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Spring Newsletter 2019

Spring Newsletter 2019

Welcome to spring!

Welcome to the spring newsletter!  Let’s talk about family roles.   I feel that families need to be what drives the bus because if you don’t have a good communication line with the family you will have a hard time.   Each family looks different.  They might have one parent or two and/or step parents.  They might have grandparents who are very important to the family, and siblings are overlooked a lot, too.  Communication is important with everyone; please remember everyone when you are teaching the device.  Siblings are the longest communication partner that a person will have, but they can be forgotten in training.  If you have access to siblings, please do training.  Make it understandable and fun for them.  Remember that some families have parents that might be scared about the device, but the older brother or sister, is really into AAC.  They are your go to person to get the parents on the communication bus!!  I hope you will start training the whole family!!

Mike Hipple

AAC knowledge is a powerful tool for parents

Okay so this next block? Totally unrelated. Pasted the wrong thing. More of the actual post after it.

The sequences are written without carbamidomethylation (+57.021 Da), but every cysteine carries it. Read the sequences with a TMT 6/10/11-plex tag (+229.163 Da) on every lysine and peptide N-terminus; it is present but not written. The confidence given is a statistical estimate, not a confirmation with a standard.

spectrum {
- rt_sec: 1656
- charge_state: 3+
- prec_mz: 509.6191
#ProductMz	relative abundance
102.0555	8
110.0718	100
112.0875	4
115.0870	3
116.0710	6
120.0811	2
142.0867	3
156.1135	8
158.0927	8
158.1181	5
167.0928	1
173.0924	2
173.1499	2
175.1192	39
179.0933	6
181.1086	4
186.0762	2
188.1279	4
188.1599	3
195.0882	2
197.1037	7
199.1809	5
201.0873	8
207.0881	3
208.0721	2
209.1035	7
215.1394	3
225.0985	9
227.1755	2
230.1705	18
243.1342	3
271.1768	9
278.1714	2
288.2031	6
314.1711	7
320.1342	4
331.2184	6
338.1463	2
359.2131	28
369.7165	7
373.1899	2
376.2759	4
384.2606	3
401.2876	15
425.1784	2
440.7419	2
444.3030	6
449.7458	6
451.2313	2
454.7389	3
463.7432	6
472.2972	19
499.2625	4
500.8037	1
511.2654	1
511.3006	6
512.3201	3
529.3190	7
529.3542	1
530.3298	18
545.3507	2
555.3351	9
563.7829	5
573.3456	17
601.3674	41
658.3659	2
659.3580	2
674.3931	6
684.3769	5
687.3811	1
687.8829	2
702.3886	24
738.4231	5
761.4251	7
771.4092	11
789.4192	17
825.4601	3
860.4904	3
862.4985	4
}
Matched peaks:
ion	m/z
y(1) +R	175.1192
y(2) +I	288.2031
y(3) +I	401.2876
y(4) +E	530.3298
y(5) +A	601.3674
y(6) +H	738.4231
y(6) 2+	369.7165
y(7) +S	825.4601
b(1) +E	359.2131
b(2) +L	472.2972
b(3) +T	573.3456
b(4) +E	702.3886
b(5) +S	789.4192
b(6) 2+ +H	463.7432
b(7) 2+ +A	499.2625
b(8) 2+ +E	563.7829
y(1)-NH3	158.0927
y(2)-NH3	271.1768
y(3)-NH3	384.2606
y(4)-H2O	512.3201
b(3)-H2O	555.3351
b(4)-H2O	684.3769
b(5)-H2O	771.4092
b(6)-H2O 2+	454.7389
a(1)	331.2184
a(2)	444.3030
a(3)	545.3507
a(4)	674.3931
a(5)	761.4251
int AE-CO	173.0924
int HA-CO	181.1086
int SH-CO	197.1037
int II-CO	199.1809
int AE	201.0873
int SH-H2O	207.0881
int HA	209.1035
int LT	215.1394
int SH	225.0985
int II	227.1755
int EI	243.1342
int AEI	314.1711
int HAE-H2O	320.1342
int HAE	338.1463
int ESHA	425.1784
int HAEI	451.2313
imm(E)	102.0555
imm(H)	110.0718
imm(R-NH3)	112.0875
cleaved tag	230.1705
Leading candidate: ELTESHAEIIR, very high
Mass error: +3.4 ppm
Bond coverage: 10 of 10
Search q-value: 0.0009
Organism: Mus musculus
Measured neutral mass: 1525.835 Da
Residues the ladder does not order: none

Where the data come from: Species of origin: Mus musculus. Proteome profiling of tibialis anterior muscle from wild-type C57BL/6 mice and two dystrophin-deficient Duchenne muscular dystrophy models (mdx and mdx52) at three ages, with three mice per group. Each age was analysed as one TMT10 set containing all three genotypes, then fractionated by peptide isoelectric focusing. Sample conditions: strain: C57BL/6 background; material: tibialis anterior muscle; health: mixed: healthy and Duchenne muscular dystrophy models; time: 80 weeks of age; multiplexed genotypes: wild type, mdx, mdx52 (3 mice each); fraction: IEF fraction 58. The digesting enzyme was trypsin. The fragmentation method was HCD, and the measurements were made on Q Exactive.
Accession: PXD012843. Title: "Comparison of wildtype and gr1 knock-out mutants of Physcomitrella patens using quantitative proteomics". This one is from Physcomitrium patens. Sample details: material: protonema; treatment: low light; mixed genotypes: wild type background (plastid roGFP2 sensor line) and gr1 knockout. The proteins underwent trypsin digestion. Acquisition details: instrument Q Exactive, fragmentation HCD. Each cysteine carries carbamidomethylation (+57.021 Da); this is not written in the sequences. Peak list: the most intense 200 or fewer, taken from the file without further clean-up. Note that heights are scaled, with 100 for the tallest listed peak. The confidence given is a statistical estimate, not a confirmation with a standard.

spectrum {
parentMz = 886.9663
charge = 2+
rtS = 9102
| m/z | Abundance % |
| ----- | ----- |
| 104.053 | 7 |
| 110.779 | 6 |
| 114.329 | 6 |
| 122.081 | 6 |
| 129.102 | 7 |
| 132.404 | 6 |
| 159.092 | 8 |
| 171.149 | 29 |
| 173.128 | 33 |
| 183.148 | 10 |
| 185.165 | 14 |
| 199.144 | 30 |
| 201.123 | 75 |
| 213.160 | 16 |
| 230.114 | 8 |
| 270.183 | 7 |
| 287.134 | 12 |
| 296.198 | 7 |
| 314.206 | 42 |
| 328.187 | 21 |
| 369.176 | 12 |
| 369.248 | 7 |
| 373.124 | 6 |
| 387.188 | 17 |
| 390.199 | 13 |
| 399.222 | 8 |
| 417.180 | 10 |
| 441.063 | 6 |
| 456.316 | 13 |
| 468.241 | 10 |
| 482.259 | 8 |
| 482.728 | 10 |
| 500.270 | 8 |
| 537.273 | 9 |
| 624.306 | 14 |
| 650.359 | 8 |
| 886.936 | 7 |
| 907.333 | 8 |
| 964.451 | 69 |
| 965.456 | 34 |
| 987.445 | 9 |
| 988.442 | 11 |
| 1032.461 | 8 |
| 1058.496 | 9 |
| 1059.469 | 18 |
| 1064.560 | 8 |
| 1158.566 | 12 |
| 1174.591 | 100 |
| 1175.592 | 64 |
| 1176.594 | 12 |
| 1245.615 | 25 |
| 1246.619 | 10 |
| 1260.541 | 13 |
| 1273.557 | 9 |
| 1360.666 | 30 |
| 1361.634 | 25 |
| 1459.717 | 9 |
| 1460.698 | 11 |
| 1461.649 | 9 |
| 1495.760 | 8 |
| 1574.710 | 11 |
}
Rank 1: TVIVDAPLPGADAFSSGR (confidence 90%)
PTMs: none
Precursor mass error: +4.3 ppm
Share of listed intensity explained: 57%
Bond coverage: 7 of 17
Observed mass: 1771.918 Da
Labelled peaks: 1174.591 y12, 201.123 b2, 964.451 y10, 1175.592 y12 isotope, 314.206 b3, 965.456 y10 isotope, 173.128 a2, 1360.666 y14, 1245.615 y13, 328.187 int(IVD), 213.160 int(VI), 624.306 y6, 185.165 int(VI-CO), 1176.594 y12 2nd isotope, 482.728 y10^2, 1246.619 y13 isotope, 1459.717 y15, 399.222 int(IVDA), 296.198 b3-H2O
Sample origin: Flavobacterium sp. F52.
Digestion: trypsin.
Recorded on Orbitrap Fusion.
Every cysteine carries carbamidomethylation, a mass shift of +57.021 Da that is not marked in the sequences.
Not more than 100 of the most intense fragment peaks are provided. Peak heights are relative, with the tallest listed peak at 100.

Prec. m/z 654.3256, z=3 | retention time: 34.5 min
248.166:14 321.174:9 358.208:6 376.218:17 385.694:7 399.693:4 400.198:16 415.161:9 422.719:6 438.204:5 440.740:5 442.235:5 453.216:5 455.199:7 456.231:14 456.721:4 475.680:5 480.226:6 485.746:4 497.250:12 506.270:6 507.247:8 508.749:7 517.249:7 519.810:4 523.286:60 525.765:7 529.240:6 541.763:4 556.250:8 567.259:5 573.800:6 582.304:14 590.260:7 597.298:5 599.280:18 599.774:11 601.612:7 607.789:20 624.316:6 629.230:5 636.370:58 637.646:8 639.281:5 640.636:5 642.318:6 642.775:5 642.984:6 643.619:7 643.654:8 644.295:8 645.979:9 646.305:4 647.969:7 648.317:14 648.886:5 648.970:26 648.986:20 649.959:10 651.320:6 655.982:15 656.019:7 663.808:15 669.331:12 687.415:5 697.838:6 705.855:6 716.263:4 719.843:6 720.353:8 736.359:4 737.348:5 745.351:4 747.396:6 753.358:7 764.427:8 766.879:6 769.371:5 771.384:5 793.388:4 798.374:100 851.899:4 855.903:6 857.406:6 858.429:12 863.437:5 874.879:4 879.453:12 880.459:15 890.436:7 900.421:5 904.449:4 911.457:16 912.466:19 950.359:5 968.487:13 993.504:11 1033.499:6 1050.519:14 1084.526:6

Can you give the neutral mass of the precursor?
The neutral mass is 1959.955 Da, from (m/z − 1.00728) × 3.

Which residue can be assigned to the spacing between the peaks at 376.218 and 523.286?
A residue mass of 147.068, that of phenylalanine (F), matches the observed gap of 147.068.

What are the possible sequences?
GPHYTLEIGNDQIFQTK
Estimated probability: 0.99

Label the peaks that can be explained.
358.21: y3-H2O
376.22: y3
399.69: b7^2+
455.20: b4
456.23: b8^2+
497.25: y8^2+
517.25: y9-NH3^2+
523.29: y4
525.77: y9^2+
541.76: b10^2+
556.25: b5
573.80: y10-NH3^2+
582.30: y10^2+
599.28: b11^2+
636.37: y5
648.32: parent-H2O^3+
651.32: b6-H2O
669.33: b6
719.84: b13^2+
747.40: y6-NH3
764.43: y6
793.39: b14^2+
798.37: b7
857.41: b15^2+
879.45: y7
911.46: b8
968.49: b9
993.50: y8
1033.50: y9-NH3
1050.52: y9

As a parents we sometime are so busy in providing for the day to day needs of our AAC communicators that we forget (or maybe are just too exhausted from everything else) to make ongoing learning about AAC a priority. There are so many great resources available from in person conferences to on line learning.  Mike and I are both involved with AAC in the Cloud, June 25 and 26 sponsored by Cough Drop.  It is an on line conference.  The company has an interesting back story.  The founders named their company Cough Drop because they would like to see AAC as inexpensive and common as cough drops.  Now that is a goal I can get behind.   Mental Health is a huge focus for school and communities.  I cannot wait until May 8th to listen to USSAAC webinar on Mental Health and the Complex Communicator Needs (check out USSAAC website).  The dates for Closing Gap are set for October 2 thru the 4.  It is in Prior Lake Minnesota.  It is a premier AAC conference just seven hours away from Appleton.  The vendor hall is filled with everything AAC and a great chance to check out new devices and resources to support the communicator.  It is a chance to actually see and try out some of the latest in AAC solutions.  The vendor hall is open to non-attendees but really think about going to the conference at least once.  You will have so many great presentations to choose from to fill your day.  The conference was started by the parents of a child with complex communication needs.  The parents were frustrated with the lack of resources and information so created the conference to showcase options and solutions.   It has grown to one of the biggest AAC conferences in the US.  If you go make sure you attend one of the parent orientation meetings.  It will help you get the most out of the conference.  So make plans to join Mike and me at Closing the Gap this year.  Remember all the device manufacturers’ websites have great resources too.  Therapists please give your student’s parents a little nudge to further their knowledge and share conference, webinar information with them.